People with arthritis find it hard to deal with different activities everyday. The joints are stiffened by the pain caused by inflammation. In order to relieve joint pains that can occur in different parts of the body, most people take medications, especially in the advanced stages of arthritis.
Arthritis and Meniscal Tear
Some also prefer to undergo special exercises and various physical therapy activities. Ironically, though, arthritis may also result from doing rigorous exercises and trainings. The meniscal tear is one of the common knee injuries for people engaged in sports and rigorous physical trainings. Osteoarthritis and meniscal tear have exactly the same symptoms such as pain, stiffness and swelling. Menisci are the cartilages that act as a “shock-absorber” between the thighbone and the shinbone. It may also thin out as people age so even just a simple accident may cause the tear.
With meniscal tear, arthritis is easily developed. Torn menisci may develop inflammation through time. A simple meniscal tear may have chances of healing, but those whose tear is quite massive may need to undergo surgery through arthroscopy.
Qigong: A Good Exercise for People with Arthritis
Since arthritis can cause limited movement or even immobility on the joints, exercise can actually play a part in alleviating the disease. In fact, people who undergo arthroscopy are given specially-designed exercises in order to rehabilitate the affected joint. However, patients should carefully choose the activities he would like to undertake in order not to cause much tension on the affected parts.
One good exercise is the Qigong (qi refers to a vital energy that flows through all things; gong is a skill that is cultivated through steady practice). Qigong is part of the ancient Chinese health care system, some 2,500 years ago, which is practiced to cultivate energy.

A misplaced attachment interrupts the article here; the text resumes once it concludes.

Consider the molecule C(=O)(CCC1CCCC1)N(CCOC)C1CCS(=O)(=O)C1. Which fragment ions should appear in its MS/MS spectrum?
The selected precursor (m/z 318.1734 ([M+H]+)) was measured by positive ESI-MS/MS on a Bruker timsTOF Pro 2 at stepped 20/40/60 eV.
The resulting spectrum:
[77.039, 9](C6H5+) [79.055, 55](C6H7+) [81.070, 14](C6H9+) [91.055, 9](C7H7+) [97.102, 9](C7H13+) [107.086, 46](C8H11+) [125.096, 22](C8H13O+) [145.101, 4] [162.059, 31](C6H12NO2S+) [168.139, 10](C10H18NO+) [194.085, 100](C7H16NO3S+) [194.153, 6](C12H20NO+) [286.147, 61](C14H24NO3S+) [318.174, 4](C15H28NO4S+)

What makes Qigong a beneficial exercise is that it integrates the physical and mental aspects of our body. Its holistic approach aims to improve physical posture, breathing techniques and focused attention.
Qigong involves slow, rhythmic movements that can be easily adapted by people of all ages, and even physically-challenged people. It helps reduce stress, build stamina, increase vitality and enhance the immune system, thus contributing to the overall wellness and development of a positive outlook in life.
Several studies suggest that Qigong plays a vital role in different parts of the body system such as the cardiovascular, digestive, and musculoskeletal aspects.
Qigong and the Musculoskeletal System
Several forms of Qigong movements are beneficial to the musculoskeletal system, and are potentially helpful as complementary treatment for arthritis.
The Muscle/Tendon Change Classic or Yijin Jing (yi means change; jin means tendons and sinews; jing means methods) is a series of Qigong exercise concentrated on specific breathing and mental concentration, combined with relatively intense exercise movements aimed at strengthening muscles and tendons. This allows the individual to develop flexibility and strength without putting too much tension on the joints.
Another form of the Qigong exercise is the Da Wu, which is a series of choreographed exercises primarily designed to lubricate joints and attract qi at the same time.
Qigong also has the Six Sounds Liu Zi Jue which actually uses different breathing techniques through mouth forms and pronunciations. Despite being heavily focused on breathing, it also incorporates slow and graceful movements which are suitable for people with arthritis. It promotes muscle strength and flexibility.
The Five Animals Frolics or Wu Qin Xi mimics different animal movements—tigers, deers, bears, monkeys and birds. Each has its own characteristic behaviors which are adapted by the humans to strengthen muscles and bones, another benefit for people with arthritis.
Since Qigong generally combines strength with softness, several people with arthritis have chosen Qigong as part of their lives and have found significant effect in relieving the pain and improving their expanse of movement.